First we come to the gorgeous little village of Perdifumo, huddled on a ridge overlooking the Tyrhennian Sea.  Greek settlement in the area begins in the 4th century BCE, and Roman settlement is attested by a beautiful Bacchic sarcophagus now in the museum, a reminder that Bacchus was a god of resurrection and eternal bliss some centuries before Christ subsumed that role in Italy.  The main part of the town was first settled in the 11th century, when it is attested under the protection of the monastery of San Arcangelo, as so often with these Medieval towns.  The town derives its name from the fact that it lies at the lower end of a torrente,  one of those mountain streams so important for milling and water supply. Hence pes de flumine, Perdifumo.  My first trip to the town I drank from a beautiful fountain fed by the river, only to look up and see a sign that read “Aqua non potabile!”  A local nonno, seeing my look of consternation, laughed and assured me, “If you drink that water you’ll live a hundred years!”  So far, so good.  Like many another Cilentan town, Perdifumo has seen a variety of overlords, from the Normans of the 11th century, to Ladislav of Durazzo in the 12th, to the Aragonese in the 14th, and finally became the feudal possession of the powerful Sanseverino family.  Today it is a pretty little Medieval gem which cascades down the ridge of one of Monte Stella’s spurs, from the 16th-century Church of San Sisto, whose pretty five-story belltower dominates the town, to the lower reaches.

A few kilometers eastward along a narrow, twisting mountain road brings us to the aptly named Mercato Cilento, ‘Cilento Market’, not much more than a crossroads.  But a crossroads of no fewer than five local roads and therefore a logical emporium for all the little towns encircling the middle slopes of the mountain.  Mercato, frankly, is rather nondescript, but I can never see it without a smile as I remember that my dear friend Fernando, when he was in college at the University of Salerno, used to take the train back home to his home on the mountain on weekends, collect produce from local farmers, and bring it to Mercato in a trusty little Api, those adorable little “Bee” trucks which look like an old Cushman golf cart attached to a small truck bed.  Fernando would deliver most of his produce to local markets, sell the rest in the street market at Mercato, then take the train back to school on Sunday night.  One of the many ways we are brothers born of different mothers, since I worked my way through college as well, although in my case as a jeweler.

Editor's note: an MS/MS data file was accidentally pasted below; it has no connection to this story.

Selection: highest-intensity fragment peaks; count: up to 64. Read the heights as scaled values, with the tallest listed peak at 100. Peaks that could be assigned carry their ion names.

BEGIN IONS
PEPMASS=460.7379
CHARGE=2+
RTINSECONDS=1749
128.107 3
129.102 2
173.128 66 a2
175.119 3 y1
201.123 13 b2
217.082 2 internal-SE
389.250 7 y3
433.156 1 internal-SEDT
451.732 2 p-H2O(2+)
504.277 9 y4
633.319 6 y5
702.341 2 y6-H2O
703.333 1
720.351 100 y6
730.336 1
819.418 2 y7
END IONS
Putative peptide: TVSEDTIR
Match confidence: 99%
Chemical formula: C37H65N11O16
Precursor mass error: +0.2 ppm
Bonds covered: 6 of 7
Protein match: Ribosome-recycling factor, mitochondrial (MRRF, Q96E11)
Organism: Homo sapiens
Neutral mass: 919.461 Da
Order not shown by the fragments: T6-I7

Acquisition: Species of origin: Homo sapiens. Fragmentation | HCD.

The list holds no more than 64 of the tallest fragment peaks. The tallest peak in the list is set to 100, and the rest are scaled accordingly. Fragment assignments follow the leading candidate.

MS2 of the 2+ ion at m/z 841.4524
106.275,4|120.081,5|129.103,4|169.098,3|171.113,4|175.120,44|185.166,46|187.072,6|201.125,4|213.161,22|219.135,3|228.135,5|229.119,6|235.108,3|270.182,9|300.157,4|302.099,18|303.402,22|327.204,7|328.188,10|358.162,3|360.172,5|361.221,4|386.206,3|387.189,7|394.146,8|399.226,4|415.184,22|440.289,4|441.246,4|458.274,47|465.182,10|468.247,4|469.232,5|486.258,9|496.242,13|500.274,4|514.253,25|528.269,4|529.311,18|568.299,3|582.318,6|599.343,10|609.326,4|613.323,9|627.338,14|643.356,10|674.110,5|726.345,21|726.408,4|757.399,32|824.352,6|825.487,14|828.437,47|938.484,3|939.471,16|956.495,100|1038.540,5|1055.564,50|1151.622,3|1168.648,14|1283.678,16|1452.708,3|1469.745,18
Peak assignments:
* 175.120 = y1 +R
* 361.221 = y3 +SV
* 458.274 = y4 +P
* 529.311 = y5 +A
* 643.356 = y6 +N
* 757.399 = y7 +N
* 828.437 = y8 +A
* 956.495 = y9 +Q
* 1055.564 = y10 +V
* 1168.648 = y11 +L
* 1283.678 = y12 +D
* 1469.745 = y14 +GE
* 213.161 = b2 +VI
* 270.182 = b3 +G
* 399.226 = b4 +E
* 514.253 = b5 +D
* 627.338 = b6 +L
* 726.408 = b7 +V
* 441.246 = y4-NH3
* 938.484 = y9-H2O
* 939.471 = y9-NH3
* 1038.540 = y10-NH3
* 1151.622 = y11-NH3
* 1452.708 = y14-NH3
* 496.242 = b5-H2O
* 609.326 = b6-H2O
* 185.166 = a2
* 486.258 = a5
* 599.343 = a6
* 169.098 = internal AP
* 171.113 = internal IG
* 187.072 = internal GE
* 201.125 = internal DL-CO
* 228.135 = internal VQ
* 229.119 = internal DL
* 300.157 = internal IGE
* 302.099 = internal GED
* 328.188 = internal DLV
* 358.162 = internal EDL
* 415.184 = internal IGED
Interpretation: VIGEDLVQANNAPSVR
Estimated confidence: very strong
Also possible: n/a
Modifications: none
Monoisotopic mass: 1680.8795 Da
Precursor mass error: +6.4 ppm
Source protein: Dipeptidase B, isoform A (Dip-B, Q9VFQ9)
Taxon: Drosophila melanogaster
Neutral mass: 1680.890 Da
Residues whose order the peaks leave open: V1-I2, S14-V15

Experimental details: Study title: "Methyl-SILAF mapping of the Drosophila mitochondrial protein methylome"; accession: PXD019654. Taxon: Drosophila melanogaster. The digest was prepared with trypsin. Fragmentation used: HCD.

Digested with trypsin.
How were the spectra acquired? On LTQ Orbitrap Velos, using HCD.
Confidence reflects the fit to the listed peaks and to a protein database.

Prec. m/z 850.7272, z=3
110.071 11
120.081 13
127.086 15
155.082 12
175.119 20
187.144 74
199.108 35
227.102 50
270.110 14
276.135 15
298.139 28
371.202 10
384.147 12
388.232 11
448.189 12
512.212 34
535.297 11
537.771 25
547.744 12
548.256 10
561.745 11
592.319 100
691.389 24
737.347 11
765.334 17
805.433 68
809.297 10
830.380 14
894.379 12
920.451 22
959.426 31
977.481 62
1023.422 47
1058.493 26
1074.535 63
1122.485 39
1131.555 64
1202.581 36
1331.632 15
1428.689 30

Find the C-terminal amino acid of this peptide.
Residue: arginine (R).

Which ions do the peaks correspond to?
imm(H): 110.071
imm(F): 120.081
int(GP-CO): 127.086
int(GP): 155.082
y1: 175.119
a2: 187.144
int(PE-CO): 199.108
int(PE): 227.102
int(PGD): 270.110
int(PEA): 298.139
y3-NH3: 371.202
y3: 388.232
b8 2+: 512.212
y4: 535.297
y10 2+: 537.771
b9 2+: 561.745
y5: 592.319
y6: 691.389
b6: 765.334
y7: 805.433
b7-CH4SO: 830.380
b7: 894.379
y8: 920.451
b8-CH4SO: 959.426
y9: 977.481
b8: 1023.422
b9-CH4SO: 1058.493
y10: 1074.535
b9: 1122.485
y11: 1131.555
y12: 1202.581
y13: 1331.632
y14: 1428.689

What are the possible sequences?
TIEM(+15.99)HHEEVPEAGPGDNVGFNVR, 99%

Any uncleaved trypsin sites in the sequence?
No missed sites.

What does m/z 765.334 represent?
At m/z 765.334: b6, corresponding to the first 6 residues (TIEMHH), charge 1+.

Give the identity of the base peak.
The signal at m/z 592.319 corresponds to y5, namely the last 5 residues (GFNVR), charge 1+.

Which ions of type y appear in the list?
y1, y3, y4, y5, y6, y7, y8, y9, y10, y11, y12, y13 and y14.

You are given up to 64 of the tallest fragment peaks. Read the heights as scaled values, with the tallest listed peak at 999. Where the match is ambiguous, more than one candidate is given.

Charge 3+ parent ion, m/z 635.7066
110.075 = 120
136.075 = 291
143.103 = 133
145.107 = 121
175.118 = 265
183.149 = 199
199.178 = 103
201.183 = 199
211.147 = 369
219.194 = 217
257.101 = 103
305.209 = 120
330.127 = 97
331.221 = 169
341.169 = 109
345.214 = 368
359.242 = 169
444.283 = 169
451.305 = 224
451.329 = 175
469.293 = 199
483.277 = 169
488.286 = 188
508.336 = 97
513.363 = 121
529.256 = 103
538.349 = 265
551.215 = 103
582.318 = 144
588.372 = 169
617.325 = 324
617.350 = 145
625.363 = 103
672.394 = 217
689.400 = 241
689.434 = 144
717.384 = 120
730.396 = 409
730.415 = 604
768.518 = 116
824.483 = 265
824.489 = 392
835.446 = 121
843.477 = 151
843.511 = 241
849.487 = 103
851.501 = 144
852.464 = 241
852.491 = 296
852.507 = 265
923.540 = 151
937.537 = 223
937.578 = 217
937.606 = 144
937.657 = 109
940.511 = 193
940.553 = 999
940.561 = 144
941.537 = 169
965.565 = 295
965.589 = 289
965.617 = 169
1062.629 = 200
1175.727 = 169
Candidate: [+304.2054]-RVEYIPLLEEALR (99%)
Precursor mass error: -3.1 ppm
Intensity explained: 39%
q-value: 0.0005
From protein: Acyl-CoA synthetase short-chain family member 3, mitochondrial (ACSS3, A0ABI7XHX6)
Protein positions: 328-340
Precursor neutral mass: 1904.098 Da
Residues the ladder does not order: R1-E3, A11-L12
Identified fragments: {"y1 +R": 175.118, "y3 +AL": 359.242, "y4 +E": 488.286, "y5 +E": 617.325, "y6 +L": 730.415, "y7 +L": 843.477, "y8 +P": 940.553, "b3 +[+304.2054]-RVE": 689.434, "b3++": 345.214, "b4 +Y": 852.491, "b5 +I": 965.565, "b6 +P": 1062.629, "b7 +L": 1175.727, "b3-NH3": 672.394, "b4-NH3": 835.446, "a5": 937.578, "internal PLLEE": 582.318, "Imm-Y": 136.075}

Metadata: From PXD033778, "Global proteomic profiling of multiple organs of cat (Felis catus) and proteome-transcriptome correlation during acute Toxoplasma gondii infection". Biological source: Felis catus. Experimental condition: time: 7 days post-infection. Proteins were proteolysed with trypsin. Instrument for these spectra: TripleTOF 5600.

From Mercato we take another provincial highway southward along the western flank of the mountain, around numerous switchbacks which make Sandy feel right at home, and arrive in the quaint little town of Serramezzana.  We park in a lower Piazza, then wander up toward the mother church along the main street, in this case little more than a lane, past the majestic eighteenth-century Palazzo Materazzi where we are greeted by a deputation of the town’s canine element, one of whom, a cute little bandy-legged mutt with an adorable underbite, offers to accompany us to the church.  There a little nonno on a mission to the hardware store stops and engages us in a conversation which is, sadly, in such thick dialect that we understand perhaps a fourth of it.  But it’s the human interaction that matters anyway, and we think we hear that he is 87 years old, was born in Caserta north of Napoli but married a local girl and has lived here ever since.  He’s had four children, two of whom are now dead, along with his wife.  He has two grandchildren, one a young woman who is a college graduate, another, a male, who is in business in Napoli.  He never smoked or drank (hard liquor, we assume; wine is not considered drink but food in these parts), but still had lymphatic cancer five years ago, from which, thank God and Santa Maria, he recovered.  He doesn’t know our friend Marco Marrone but knows the family, though he corrects us by insisting the correct dialect pronunciation is ‘Marunc’.